'France in Peril': The French Fear of Denatalité

Low birth rates have obsessed the French since their defeat in the Franco-Prussian War, argues Richard Tomlinson.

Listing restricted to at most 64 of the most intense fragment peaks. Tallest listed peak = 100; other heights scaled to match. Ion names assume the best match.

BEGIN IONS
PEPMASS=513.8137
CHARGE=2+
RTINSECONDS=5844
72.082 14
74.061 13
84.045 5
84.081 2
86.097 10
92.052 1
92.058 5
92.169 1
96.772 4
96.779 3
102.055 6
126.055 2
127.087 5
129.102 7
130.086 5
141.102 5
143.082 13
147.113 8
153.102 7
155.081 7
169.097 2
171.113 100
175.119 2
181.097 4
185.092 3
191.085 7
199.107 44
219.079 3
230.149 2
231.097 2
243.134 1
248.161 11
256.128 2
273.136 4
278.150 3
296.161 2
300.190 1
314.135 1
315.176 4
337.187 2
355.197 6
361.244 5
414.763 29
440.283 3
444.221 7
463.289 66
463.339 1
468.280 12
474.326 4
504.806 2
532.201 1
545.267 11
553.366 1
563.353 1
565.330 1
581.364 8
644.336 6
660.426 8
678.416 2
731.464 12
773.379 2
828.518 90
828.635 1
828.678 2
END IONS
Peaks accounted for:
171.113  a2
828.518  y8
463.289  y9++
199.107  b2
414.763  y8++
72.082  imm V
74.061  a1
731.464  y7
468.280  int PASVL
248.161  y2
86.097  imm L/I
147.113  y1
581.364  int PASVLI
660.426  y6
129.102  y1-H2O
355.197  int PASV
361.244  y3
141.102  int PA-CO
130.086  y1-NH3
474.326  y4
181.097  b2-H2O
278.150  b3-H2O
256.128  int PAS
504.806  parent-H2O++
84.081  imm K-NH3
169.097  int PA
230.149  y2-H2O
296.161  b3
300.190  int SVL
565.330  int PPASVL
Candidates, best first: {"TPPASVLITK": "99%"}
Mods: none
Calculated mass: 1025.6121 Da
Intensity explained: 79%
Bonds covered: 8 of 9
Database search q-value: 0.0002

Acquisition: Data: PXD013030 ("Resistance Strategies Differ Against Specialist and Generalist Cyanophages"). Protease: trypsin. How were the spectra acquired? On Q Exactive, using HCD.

Before the revolution France had a larger population than any of her rivals. After 1800, however, the country experienced long-term demographic stagnation which lasted until the Second World War. Between 1801 and 1872 the total population increased from only 27 million to 36 million, though the latter figure did not include the provinces of Alsace and Lorraine annexed by Prussia in 1871. During the Third Republic this stagnation became even more profound. When the Germans invaded in 1940 the total French population was still only 41 million, including about three million immigrants. The fundamental cause of this stagnation was a steadily declining birth rate. Between 1872 and 1939 the annual birth rate fell from 26 to 14.6 per thousand of the population. In the same period, an annual excess of deaths over births was recorded nineteen times. For reasons which baffled the experts, the French during the Third Republic were determined to have fewer children than their ancestors.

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